A fixed identity is not necessarily a correct identity
(Above: Tone Opdahl is the leader of Norwegian ID Centre. Photo: Jerome Faucheux, Norwegian ID Centre)
Norwegian ID Centre has long been recommending better utilisation and more extensive use of biometrics in public ID management.
The Norwegian Broadcasting morning news today focused on new systems for ensuring that a person is linked to a unique identity by the use of biometrics. Norwegian ID Centre has long been recommending a better and more extensive use of biometrics in public ID management, and in our opinion this would reduce the risk of ID misuse considerably. A person would not so easily be able to live with multiple identities.
-However; even if a person’s identity has been fixed, it still doesn’t mean that it is necessarily the correct identity, says leader Tone Opdahl of Norwegian ID Centre.
ID documents with biometric features, like passports and national ID cards, ensure the holder of such a documents access to services, rights and obligations linked to the identity. The problem is that passports and national ID cards are usually issued on the basis of breeder documents that are not equally well protected against falsification or other misuse.
-We constantly see cases where a person presents a genuine passport, technically speaking, along with false breeder documents, says Per Haddal, a head of department at Norwegian ID centre. If the passport has been issued based on such breeder documents, it will undermine completely the integrity of the passport, because it has been issued under false pretenses.
In other words: Are we sure that the identity originally entered into the registers is a correct one?
-Today, the check performed on enrolment into the various registers is the weakest link of our ID work. This is where we should start our efforts, says Tone Opdahl. We must make sure that the personnel entering such information into a register do have the competence, routines and equipment necessary for ensuring that the identity entered into the system is indeed a person’s correct identity. Once you have acquired a biometrically confirmed false identity you have unrestricted access to all parts of Norwegian society, goes on Tone Opdahl.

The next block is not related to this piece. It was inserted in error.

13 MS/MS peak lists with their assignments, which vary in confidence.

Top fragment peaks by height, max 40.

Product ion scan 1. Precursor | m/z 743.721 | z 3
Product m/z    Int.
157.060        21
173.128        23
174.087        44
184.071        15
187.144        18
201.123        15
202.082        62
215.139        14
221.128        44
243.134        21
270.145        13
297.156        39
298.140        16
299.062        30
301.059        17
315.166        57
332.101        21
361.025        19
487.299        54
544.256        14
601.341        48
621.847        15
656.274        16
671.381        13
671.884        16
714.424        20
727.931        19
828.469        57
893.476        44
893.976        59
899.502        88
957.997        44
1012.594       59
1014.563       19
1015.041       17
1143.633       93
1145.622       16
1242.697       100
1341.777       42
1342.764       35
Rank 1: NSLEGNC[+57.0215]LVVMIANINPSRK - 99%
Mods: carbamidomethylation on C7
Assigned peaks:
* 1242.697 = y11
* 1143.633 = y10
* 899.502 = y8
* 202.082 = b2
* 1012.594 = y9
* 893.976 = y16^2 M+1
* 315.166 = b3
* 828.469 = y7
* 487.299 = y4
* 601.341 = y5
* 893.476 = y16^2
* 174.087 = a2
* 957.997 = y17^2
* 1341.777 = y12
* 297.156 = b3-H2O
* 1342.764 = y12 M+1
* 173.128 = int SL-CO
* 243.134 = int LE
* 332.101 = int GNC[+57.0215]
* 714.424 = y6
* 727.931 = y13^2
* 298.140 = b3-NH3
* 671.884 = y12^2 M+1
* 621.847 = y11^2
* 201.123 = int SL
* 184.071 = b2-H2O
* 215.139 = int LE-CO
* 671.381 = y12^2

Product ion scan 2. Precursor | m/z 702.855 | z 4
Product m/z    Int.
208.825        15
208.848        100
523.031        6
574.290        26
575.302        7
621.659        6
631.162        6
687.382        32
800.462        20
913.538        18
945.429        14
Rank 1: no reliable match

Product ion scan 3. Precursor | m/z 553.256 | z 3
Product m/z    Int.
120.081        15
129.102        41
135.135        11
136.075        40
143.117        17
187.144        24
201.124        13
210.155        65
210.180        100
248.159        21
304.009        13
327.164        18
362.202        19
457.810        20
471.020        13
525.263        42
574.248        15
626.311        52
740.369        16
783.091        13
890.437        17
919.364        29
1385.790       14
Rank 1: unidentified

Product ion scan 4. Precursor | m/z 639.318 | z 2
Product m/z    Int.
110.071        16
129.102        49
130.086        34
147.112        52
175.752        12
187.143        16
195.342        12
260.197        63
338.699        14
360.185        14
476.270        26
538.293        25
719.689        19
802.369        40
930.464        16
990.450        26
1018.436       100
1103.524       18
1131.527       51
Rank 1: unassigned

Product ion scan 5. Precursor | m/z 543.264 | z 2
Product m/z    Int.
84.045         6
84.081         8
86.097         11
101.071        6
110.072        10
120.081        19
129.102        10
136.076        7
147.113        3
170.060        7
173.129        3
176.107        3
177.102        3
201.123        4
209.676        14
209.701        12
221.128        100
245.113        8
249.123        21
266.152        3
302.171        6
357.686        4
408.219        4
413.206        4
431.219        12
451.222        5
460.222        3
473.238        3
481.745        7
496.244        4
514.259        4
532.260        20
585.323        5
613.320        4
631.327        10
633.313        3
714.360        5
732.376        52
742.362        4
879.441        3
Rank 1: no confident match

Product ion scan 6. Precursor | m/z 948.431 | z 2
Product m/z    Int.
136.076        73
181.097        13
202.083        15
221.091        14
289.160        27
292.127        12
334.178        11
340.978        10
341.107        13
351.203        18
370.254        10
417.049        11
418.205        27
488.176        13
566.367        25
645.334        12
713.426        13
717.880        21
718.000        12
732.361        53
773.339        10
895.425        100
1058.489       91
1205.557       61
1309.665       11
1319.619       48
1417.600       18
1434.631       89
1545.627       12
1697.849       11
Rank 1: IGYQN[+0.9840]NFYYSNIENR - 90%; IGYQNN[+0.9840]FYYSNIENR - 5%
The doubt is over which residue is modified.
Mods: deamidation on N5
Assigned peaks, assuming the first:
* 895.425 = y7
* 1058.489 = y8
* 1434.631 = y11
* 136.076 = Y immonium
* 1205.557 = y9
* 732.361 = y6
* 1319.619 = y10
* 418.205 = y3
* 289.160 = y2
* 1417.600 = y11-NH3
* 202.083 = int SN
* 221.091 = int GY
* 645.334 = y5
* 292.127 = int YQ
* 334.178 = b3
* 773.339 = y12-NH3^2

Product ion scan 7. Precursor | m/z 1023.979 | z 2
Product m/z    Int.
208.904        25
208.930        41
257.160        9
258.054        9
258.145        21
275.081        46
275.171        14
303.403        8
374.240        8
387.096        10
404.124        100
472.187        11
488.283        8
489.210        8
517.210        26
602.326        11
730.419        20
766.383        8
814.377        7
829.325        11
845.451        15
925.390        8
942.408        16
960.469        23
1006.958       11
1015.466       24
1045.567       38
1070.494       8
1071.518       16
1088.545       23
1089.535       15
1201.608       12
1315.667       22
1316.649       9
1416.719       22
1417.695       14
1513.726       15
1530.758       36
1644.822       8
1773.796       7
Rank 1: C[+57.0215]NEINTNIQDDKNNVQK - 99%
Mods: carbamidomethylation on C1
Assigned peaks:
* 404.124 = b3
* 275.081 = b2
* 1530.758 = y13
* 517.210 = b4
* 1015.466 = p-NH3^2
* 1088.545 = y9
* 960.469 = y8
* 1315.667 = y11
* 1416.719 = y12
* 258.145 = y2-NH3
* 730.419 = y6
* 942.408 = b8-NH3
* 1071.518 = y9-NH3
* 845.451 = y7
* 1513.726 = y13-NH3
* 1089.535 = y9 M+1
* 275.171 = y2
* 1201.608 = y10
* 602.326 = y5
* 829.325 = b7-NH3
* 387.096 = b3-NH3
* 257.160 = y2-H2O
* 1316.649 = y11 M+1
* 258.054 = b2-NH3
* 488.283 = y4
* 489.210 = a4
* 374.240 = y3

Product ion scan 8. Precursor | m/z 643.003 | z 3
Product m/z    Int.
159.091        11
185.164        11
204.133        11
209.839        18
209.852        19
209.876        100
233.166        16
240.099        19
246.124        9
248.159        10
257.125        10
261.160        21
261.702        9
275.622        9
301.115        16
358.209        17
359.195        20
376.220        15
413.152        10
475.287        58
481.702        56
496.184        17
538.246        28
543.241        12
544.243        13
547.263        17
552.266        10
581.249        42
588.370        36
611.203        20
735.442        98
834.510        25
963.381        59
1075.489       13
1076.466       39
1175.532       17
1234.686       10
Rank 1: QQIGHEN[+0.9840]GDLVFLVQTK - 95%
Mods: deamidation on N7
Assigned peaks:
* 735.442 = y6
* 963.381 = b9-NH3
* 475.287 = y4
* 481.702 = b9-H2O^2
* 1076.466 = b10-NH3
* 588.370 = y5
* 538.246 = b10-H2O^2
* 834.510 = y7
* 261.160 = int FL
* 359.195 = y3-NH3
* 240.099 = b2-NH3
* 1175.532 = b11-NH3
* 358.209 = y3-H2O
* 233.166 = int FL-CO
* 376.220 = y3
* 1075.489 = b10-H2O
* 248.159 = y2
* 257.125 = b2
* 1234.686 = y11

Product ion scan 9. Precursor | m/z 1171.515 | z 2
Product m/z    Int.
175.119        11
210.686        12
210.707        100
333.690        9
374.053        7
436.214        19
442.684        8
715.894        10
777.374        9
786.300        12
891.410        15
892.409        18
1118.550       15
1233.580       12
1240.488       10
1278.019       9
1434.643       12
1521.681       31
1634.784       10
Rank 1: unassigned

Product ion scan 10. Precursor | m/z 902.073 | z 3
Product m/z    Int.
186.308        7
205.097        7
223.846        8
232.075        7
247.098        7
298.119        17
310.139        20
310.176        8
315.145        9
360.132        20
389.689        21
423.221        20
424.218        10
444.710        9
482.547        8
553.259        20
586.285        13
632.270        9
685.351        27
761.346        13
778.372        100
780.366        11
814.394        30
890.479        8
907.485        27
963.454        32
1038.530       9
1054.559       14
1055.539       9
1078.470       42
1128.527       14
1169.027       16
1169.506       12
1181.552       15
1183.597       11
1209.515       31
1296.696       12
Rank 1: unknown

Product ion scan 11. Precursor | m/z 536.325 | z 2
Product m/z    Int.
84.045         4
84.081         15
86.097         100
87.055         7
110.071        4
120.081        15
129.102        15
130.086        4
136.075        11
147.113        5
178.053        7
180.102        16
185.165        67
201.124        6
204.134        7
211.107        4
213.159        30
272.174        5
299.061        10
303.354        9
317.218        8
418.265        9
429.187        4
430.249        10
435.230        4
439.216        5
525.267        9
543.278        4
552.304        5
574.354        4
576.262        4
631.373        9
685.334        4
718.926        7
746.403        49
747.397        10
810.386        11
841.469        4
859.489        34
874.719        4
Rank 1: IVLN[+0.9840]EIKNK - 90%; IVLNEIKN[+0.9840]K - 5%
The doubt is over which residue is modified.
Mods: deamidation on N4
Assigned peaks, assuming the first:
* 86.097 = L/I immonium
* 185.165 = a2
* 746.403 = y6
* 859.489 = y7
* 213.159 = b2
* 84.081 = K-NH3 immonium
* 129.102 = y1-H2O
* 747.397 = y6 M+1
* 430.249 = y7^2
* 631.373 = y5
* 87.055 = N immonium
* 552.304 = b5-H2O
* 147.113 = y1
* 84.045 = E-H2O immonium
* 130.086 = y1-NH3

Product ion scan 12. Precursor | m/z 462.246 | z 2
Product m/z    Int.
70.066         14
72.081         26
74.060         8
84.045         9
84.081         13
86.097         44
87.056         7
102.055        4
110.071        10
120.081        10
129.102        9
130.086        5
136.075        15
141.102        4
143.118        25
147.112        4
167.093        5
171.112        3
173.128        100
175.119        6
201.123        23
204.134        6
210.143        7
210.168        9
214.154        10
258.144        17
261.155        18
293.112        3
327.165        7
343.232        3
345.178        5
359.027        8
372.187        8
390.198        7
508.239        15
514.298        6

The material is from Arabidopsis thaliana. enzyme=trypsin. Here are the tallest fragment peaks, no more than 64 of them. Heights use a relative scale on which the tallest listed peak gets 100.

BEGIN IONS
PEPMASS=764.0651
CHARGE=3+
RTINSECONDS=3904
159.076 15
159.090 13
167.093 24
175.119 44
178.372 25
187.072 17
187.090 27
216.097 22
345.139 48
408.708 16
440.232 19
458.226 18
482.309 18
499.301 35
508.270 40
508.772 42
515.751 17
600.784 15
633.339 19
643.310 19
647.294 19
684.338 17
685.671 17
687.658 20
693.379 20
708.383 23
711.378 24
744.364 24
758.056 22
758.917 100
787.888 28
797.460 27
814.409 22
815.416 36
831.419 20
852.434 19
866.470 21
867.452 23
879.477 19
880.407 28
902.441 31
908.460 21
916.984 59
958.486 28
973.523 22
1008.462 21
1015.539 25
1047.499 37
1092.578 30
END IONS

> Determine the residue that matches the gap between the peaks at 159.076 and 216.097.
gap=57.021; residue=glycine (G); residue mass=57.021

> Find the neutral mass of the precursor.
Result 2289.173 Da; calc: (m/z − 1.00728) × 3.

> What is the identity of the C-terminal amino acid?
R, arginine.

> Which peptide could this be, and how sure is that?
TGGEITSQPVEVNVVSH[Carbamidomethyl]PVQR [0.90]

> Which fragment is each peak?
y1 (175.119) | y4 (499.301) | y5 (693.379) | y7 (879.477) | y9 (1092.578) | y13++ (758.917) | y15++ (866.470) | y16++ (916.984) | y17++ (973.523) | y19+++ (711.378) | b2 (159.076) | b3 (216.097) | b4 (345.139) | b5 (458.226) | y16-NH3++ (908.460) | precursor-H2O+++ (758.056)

There are still several challenges that need to be met on the way towards a more secure ID management in our community. Even with high quality enrolment routines and a secure link to biometrics in the registers the system will still be vulnerable as long as only a few agencies have access to necessary equipment for checking a person against the recorded biometrics. How should ID players be able to tell whether the person in front of them is the same as the person in the registers if they have no equipment to check the biometrics?
There are also a number of judicial, privacy and also technical challenges that need to be met to benefit fully from links between biometrics bases and public registry. This will take both time and money.
For all links in ID work to succeed, we need an overall strengthening of public ID administration. Several reports and evaluations have concluded that public ID management in Norway today is a patchwork of a multitude of system owners, different methods and diverging assessments.
-We need a higher-level agency that can develop common guidelines and routines, high competence and uniform systems, says Tone Opdahl. This will yield higher quality from smaller resources. Therefore, we welcome the upcoming review of the entire ID field, and it is our hope that this process will address these challenges, she concludes.